Elements of a Deed

A deed requires certain things to be present in order to make the document legally binding. (This, by the way, is an old rule from British Common Law.) However, states have added their own legal requirements as to form and deeds have become more complex.

  1. Description of what's sold,
  2. Description of the consideration (e.g., the price or "love & affection")
  3. Name of the grantor (seller) — who must have the legal ability to grant the property (a competent adult)
  4. Name of the grantee (buyer) — who has the legal ability to receive the property
  5. Express agreement by one party to buy & the other to sell
  6. Date executed
  7. Signature or mark of grantor, signifying agreement with the terms
  8. Signature or mark of grantee, signifying agreement with the terms
  9. Witness or witnesses (Today, a notary public or title officer often witnesses.)
  10. A seal affixed to it.

Upon recording & copying by the local authority, the original of the deed was returned to the grantee. Not surprisingly, most of these originals are lost; they ceased to have value after the property was transferred again. In most instances, we see only recorders' copies of deeds, not the originals which would have had the seal.

Quitclaim Deed

A quitclaim deed does not actually represent a sale of real estate. The grantor does not warrant that he or she has the right to sell, merely relinquishing any rights he or she may have (even if nonexistent) to the grantee.

Grantor & Grantee Indexes (Indices)

Grantor (seller) & Grantee (buyer) Indexes provide the easiest way to look up deeds. Sometimes, they provide the only remaining records of the deeds. All one needs to know is the name of either the seller or buyer and the approximate date; these pieces of information will direct you to the book and the few pages in which the deed will be indexed. The index listing will give you some basic summary information and the place where the full deed may be read.

Due to the need for frequent reference to deeds, they were indexed, twice, in books called a "Grantee Index" and a "Grantor Index". Each was roughly alphabetical; pages were assigned for the first letter of the surname. As deeds were "recorded" (copied), they were entered into both indices.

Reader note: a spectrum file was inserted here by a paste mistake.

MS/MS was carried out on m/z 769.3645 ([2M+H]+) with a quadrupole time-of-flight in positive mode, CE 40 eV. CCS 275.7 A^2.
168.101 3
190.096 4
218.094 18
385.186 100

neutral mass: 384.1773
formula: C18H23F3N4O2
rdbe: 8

The copies were in the handwriting of the clerks, not that of the person who prepared the original document. After recording, the original documents were returned to the grantee. few of these originals survive.

How was yesterday different from today?

The chief differences are in the methods of recording and indexing of deeds.

More than you dreamed

A deed can provide genealogical information that might be gained in no other way. Obvious examples are where the grantor identifies the grantee as a son, daughter or brother or where the consideration is "love and affection".

Your ancestor may be named, not only in documents for the transactions he or she conducted in his or her own behalf, but also in those witnessed or where the land in question shared a boundary.

Adjoining Owners

The property descriptions in many of these deeds are, perhaps, more useful for their genealogical content than for locating the subject land. This is because they tend to describe the property in terms of bordering owners; they have almost more names of neighbors than features of the terrain (which tend to be creeks, runs, swamps, etc.)

Witnesses

An ancestor's name as witness suggests a relationship with at least one of the parties.

Marble-Taylor Collection

Martha Marble & Gloria Taylor have published extracts of more than 300 Taylor deeds for this area, from 1744 to 1880. Click here to see them.

Here is one I especially like for the richness of content:

Bk 1, pg 592 - Oct 12, 1761 Abraham TAYLOR, Dobbs Co planter sold to Jacob TAYLOR brother of Abraham TAYLOR of Craven Co., planter 20 pds., 238 acres land on south side Southwest {Creek}, next to Abraham. Granted to sd Abraham TAYLOR 10 Apr 1761. Wit: William WILLIAMS, John DELLAHUNTY. Reg. Jan Ct. 1762.
[Note: Abraham Taylor grant of 10 April 1761 gives description (from Hoffman): in the Fork between SW Creek and Turkey Branch, joining said Taylor, the Branch, and the Creek. Martha Marble notes from Bill Murphy - Turkey Branch rises on state road 1125 to flow a short distance NW across State road 1127 to enter Deep Run at State Road 1141 in Lenoir Co.- not on Martha's map but this would be within walking distance of Edwin Taylor land of Lenoir Co - gst].

Notice that two separate men named Abraham Taylor are mentioned, one (Jacob's brother) of Craven Co., the other of Dobbs. It's not far-fetched that these men are first cousins. From the date of 1761, we may deduce that both Abrahams were born before 1741.

By Geographic Area

The page at this link takes the Marble-Taylor collection and breaks it down by geographic area. This is an aid to sorting out the persons of the same man and zeroing in on their family relationships.